Analysis of trends in spending and human resources

Actual expenditures

Departmental spending trend graph

Description of Figure: Departmental Spending Trend 

This bar graph depicts Defence's financial spending trend starting with fiscal year 2016-17.

On the Y-axis are dollars ranging from 0 to 25,000,000,000. On the X-axis is Fiscal Year 2016-2017 through 2021-2022.

Statutory Financial Spending Trend is:

  • $1,480,923,171 in 2016-17;
  • $3,441,201,378 in 2017-18;
  • $1,596,143,199 in 2018-19;
  • $1,422,457,019 in 2019-20;  
  • $1,261,292,603 in 2020-21; and
  • $1,260,745,925 in 2021-22. 

Voted Financial Spending Trend is:

  • $17,125,230,358 in 2016-17;
  • $19,435,885,343 in 2017-18;
  • $20,019,798,793 in 2018-19;
  • $20,442,399,000 in 2019-20; 
  • $21,439,888,359 in 2020-21; and
  • $20,545,031,698 in 2021-22.

Total Financial Spending Trend is:

  • $18,606,153,529 in 2016-17;
  • $22,877,086,721 in 2017-18;
  • $21,615,941,912 in 2018-19;
  • $21,864,856,019 in 2019-20; 
  • $22,701,180,962 in 2020-21; and
  • $21,805,777,623 in 2021-22.

Budgetary planning summary for Core Responsibilities and Internal Services (dollars)

Core
Responsibilities
and Internal
Services
2018–19
Main
Estimates

2018–19
Planned
spending

2019–20
Planned
spending

2020–21
Planned
spending

2018–19
Total
authorities
available for
use

2018–19
Actual
spending
(authorities
used)
2017–18
Actual
spending
(authorities
used)
2016–17
Actual
spending
(authorities
used)
Operations
752,722,921 752,722,921 1,032,239,527 1,055,048,696 1,213,674,330 1,424,919,741 1,372,428,482 852,760,671
Ready Forces
8,854,401,407 8,854,401,407 9,672,587,363 9,666,787,230 9,355,074,160 9,506,982,585 10,331,831,988 8,211,267,450
Defence Team
2,840,676,739 2,840,676,739 3,330,329,750 3,393,776,924 2,961,010,457 2,779,583,406 3,424,068,331 2,648,137,615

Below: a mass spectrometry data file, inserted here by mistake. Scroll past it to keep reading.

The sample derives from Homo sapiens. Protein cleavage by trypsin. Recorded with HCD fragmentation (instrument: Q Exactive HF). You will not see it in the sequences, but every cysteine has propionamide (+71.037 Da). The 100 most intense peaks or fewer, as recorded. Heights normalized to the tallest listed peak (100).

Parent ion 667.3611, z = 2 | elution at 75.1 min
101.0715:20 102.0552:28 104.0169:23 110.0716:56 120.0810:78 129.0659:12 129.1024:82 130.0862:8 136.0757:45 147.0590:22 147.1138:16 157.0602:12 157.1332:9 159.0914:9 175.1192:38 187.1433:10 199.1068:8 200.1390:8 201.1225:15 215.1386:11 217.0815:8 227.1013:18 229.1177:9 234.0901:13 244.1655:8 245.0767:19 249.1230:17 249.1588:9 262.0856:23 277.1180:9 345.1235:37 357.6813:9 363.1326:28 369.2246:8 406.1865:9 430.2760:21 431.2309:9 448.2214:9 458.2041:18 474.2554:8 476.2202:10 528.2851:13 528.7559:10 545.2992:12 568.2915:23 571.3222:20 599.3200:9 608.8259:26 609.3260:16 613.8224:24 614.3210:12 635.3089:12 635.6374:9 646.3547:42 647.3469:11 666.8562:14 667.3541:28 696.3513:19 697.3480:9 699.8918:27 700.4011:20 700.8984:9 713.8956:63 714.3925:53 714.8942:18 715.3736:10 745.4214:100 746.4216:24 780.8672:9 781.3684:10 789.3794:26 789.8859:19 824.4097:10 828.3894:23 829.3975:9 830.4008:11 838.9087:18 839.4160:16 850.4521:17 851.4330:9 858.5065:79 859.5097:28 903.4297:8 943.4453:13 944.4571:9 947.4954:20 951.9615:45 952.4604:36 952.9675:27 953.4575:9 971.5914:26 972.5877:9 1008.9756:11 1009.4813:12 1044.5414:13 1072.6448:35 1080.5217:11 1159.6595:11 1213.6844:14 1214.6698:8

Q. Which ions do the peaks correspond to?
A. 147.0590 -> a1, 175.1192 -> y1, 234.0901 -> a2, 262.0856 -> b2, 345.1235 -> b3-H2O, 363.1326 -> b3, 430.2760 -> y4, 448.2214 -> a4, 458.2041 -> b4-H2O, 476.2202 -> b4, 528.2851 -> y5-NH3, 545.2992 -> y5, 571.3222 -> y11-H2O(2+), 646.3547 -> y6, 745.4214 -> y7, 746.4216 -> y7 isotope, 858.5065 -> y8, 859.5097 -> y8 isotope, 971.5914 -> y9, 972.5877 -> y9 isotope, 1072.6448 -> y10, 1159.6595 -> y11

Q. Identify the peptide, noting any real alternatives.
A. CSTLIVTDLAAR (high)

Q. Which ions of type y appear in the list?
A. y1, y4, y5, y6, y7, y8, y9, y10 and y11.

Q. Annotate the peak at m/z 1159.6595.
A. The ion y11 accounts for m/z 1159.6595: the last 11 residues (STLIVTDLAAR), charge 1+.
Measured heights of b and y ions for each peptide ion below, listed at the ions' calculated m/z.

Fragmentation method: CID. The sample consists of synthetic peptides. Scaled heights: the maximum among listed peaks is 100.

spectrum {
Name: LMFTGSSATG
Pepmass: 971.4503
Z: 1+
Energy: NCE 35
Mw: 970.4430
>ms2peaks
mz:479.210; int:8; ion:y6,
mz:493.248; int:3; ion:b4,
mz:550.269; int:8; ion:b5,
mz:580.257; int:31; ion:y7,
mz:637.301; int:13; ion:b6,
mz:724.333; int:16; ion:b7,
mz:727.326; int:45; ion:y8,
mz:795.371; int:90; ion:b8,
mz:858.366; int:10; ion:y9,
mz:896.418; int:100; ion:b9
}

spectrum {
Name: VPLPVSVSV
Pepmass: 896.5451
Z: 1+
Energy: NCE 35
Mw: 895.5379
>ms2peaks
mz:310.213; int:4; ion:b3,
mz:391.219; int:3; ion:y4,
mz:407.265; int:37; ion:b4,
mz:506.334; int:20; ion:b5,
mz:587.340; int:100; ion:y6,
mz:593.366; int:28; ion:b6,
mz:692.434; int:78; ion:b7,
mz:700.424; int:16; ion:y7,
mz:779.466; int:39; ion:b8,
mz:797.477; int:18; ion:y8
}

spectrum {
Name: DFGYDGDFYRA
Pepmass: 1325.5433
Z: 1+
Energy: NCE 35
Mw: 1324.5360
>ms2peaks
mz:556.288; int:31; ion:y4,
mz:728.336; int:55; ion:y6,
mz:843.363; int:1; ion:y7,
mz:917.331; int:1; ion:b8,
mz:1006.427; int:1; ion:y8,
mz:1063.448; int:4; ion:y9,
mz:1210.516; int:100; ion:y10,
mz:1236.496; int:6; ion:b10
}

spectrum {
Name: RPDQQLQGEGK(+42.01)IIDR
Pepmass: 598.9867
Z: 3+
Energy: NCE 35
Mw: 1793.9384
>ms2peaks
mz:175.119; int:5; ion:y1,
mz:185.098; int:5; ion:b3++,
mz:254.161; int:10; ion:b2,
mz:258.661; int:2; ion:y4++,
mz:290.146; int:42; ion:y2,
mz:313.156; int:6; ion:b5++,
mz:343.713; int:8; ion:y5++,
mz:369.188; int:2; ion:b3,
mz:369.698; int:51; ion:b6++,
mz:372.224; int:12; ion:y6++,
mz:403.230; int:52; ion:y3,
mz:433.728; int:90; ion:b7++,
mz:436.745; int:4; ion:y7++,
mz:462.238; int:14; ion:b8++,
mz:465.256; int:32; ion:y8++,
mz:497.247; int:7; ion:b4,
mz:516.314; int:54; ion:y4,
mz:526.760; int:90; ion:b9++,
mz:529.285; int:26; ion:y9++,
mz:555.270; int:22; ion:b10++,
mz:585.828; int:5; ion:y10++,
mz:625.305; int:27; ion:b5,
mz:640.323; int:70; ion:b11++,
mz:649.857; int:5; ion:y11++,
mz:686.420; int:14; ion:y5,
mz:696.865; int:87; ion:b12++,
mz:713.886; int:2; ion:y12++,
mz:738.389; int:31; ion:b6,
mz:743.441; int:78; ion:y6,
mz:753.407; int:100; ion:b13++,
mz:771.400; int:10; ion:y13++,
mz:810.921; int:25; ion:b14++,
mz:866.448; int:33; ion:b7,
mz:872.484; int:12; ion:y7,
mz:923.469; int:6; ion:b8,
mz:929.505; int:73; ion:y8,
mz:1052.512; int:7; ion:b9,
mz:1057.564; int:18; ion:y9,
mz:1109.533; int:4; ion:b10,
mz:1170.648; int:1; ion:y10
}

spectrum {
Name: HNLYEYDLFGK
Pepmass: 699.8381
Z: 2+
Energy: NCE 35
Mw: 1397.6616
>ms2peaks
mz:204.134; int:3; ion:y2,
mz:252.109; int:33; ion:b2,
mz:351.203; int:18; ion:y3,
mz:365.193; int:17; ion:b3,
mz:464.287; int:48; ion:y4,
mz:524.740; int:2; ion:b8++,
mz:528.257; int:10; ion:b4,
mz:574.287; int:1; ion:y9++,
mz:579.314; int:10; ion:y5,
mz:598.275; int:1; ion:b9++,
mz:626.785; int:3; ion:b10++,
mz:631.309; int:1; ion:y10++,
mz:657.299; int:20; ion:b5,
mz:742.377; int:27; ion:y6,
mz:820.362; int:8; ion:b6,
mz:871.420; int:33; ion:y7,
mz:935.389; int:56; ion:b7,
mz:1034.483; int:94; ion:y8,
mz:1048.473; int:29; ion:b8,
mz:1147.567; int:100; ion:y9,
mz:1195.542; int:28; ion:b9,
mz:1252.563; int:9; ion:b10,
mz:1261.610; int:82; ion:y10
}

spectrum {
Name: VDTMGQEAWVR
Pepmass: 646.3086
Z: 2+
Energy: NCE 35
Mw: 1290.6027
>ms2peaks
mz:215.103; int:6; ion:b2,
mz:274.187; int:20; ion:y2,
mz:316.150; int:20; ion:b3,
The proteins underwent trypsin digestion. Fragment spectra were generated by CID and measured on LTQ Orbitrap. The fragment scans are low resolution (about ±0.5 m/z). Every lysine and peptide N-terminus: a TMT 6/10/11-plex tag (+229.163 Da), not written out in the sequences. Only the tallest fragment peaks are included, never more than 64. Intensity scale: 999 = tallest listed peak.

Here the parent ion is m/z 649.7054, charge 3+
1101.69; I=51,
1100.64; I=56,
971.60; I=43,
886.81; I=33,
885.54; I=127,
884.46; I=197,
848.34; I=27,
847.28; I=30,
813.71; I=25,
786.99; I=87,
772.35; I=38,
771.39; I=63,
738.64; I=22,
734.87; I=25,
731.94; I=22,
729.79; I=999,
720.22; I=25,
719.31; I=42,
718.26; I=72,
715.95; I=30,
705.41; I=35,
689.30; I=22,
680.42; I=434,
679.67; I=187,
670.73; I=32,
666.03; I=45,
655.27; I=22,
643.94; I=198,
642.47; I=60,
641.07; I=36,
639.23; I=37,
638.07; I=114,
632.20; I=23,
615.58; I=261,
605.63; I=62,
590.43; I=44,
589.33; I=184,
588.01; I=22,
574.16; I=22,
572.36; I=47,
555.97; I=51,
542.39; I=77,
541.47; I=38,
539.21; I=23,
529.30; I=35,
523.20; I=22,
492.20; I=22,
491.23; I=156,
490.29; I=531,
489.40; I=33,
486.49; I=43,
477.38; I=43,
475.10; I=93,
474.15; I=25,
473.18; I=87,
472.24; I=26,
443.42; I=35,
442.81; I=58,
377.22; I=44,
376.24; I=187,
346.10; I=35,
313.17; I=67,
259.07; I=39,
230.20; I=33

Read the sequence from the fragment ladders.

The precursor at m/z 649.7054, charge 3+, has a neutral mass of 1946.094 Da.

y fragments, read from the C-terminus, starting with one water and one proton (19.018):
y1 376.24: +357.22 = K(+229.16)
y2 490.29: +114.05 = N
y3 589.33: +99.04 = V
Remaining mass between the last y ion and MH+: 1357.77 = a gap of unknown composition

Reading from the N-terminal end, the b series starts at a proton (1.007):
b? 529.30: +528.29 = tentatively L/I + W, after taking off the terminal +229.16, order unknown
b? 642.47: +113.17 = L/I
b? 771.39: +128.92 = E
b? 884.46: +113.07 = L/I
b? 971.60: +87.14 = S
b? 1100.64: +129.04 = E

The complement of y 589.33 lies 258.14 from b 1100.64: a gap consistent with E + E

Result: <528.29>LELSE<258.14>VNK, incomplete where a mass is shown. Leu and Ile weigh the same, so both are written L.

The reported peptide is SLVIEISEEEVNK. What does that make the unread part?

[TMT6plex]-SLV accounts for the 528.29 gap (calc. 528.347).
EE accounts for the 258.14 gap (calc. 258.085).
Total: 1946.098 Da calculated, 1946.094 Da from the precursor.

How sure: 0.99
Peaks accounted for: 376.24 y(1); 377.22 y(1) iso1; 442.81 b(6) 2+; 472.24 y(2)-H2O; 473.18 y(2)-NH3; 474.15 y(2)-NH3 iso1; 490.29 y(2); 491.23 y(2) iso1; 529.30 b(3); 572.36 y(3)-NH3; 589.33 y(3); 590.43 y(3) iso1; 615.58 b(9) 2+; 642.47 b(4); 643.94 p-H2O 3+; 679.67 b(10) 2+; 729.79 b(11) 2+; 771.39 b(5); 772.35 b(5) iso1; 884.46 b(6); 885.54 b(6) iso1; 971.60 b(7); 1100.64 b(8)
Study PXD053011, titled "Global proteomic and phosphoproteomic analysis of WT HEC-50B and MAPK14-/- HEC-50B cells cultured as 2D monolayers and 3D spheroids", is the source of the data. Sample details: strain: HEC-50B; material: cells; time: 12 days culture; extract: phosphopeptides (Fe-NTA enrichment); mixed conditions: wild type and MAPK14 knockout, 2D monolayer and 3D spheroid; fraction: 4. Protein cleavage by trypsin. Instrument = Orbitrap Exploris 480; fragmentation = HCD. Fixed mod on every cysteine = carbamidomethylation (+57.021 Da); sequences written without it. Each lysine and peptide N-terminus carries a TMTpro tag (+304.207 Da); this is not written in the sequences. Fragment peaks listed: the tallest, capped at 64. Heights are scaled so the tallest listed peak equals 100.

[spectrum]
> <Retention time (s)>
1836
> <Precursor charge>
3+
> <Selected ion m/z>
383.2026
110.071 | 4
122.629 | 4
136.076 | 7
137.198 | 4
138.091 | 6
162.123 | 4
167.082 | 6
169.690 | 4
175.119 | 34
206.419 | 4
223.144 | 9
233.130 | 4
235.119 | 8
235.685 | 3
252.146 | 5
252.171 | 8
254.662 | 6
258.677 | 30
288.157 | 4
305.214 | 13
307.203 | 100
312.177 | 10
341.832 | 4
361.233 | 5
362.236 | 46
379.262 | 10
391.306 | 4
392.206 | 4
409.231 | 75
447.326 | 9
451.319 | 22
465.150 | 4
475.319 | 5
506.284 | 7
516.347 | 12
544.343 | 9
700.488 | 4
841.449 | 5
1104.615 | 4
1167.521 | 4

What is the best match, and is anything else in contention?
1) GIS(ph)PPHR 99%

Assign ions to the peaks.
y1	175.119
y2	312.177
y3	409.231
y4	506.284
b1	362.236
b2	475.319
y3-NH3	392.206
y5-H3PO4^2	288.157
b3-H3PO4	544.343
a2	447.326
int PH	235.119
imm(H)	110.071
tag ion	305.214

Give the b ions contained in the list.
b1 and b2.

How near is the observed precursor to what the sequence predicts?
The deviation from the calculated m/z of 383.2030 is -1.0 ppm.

Future Force Design
788,242,040 788,242,040 941,793,597 968,845,882 819,936,267 845,573,026 894,647,455 738,965,956
Procurement of Capabilities
3,135,903,543 3,135,903,543 3,135,440,658 3,894,676,602 3,505,268,703 3,069,157,738 2,992,354,792 2,387,252,795
Sustainable Bases, Information Technology Systems and Infrastructure
3,373,341,311 3,373,341,311 3,150,877,104 3,099,221,622 3,530,195,652 3,219,172,782 3,237,004,066 3,132,838,103
Subtotal 19,745,287,961 19,745,287,961 21,263,267,999 22,078,356,956 21,385,159,569 20,845,389,278 22,252,335,114 17,971,222,590
Internal Services 632,291,994 632,291,994 601,588,020 622,824,006 720,549,684 770,552,634 624,751,607 634,930,939
Total 20,377,579,955 20,377,579,955 21,864,856,019 22,701,180,962 22,105,709,253 21,615,941,912 22,877,086,721 18,606,153,529
Sources: Vice-Chief of the Defence Staff Group / Assistant Deputy Minister (Finance) / Chief Financial Officer Group.

Notes:

Due to rounding, figures may not add up to totals shown.

Where the actual spending amount is higher than the total authorities, this does not represent an over-expenditure of Parliamentary authorities. Parliamentary authorities are allocated by vote and not by core responsibility and program.

Significant variances in financial resources are explained below and detailed at the core responsibility and program level in the supplementary information section in the document entitled “Supporting Information on Lower-Level Programs”. Explanations are provided when the variance is at least 100M or when the difference between the actual and the planned amount is 100%.

2018–19 Budgetary actual gross spending summary (dollars)

Core Responsibilities